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Elon to purchase Elon Homes property, expand South Campus

Elon has agreed to purchase the Snyder Campus of Elon Homes and Schools for Children, located adjacent to the university’s South Campus.

Elon will purchase a 20-acre property located south of Trollinger Avenue adjacent to South Campus.

The two institutions jointly announced the purchase agreement on June 1. Ownership of the 20-acre property, which includes five buildings, will change hands at the end of August 2012.

This purchase is the latest chapter in a partnership that began in 1907 when the Christian Orphanage, the forerunner of Elon Homes and Schools for Children, opened adjacent to the campus of Elon College.

“We are proud to add this property to the Elon University campus and maintain the educational use of this area of our community,” said Leo M. Lambert, Elon University president. “Our students have enjoyed the benefits of the facilities that were made possible through our original purchase of a 75-acre portion of the Elon Homes campus in 2003. This additional property will be a valuable asset for Elon.”

The Rev. Fred Grosse, president and CEO of Elon Homes and Schools for Children, said the sale is important for both his organization and the university.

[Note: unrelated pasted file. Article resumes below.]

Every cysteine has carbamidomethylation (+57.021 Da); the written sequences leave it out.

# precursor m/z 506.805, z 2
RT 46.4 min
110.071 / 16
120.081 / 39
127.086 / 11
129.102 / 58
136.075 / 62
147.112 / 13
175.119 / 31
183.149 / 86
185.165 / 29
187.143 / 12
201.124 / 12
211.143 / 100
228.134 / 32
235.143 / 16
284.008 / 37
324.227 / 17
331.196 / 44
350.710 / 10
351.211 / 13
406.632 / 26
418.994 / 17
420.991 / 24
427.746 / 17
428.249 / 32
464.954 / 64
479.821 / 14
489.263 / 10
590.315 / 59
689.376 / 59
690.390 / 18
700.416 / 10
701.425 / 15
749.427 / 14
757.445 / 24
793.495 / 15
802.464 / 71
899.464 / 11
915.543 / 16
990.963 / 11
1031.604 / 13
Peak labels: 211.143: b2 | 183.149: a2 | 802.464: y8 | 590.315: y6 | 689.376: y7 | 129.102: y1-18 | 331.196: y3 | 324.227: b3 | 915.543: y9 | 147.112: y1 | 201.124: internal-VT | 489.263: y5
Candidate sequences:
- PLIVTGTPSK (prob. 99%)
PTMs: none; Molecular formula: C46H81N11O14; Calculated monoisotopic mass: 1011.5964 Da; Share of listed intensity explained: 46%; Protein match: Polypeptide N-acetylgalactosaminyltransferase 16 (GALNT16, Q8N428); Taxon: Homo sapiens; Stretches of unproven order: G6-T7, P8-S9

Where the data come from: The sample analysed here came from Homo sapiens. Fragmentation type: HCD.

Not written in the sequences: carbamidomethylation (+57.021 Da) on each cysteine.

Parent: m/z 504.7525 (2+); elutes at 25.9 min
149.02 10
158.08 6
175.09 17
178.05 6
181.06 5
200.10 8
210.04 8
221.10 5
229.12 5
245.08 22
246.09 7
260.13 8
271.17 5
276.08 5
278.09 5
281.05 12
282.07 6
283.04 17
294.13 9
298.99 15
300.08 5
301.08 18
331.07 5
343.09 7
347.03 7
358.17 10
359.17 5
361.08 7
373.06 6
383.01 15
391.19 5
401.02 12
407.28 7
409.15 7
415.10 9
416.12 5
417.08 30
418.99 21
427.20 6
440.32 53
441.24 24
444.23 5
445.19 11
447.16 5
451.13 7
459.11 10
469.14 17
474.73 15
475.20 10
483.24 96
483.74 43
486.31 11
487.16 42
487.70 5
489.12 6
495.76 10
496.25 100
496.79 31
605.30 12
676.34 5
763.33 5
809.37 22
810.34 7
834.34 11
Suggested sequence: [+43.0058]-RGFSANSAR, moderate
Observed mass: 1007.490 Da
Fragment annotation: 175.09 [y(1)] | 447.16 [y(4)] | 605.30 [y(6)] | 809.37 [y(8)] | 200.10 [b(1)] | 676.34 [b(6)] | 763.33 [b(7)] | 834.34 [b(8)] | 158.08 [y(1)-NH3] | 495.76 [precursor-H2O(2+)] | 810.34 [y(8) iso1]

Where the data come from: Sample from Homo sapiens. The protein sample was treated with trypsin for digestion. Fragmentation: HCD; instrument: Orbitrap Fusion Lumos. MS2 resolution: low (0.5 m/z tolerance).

“We view this as a ‘win-win’ scenario for our organization and for the university,” Grosse said. “Congregate care for at-risk children on campus-based facilities has been all but eliminated by Congress since the 1996 passage of the Adoption and Safe Families Act. For the past decade, we have been steadily expanding our services off campus into 12 counties to the point where now we simply have no need for the 20 acres in Elon. It is, however, historic and sacred ground to us, so we are very pleased it will now move to the good stewardship of Elon University.”

The Christian Orphanage began operation in the Town of Elon in 1907.

Elon Homes and Schools for Children has approximately 1,100 children, ages 0 to 21, in its systems of care in North Carolina. The family foster care services place children in foster homes and also facilitate adoptions; Kids Central of the Carolinas offers assessments and treatment to children at or below the poverty level; and the agency’s Kennedy Charter Public School is a K–12 school in Charlotte serving primarily low-income and at-risk children.

“The Board has conducted a 12-month period of discernment on our future,” stated Michael A. Stewart, Chief Governance Officer and Chairman of the Board for Elon Homes and Schools for Children. “We make this real estate decision with a very strong consideration and remembrance of our past but also with a keen awareness that our future is our charter school and in-home and community-based services across our state. We are fortunate for this campus asset to be used to strengthen our Foundation and thus help fund our outreach into the future.”

At The Duke Endowment, a private foundation with a long history of support for Elon Homes, Vice President Rhett Mabry applauded the sale.

“Elon Homes and Schools for Children is anticipating the future of child welfare and joining many other former orphanages in selling their campuses,” Mabry said. “The decision will help Elon Homes transition to a home-based approach and bolster its service array.”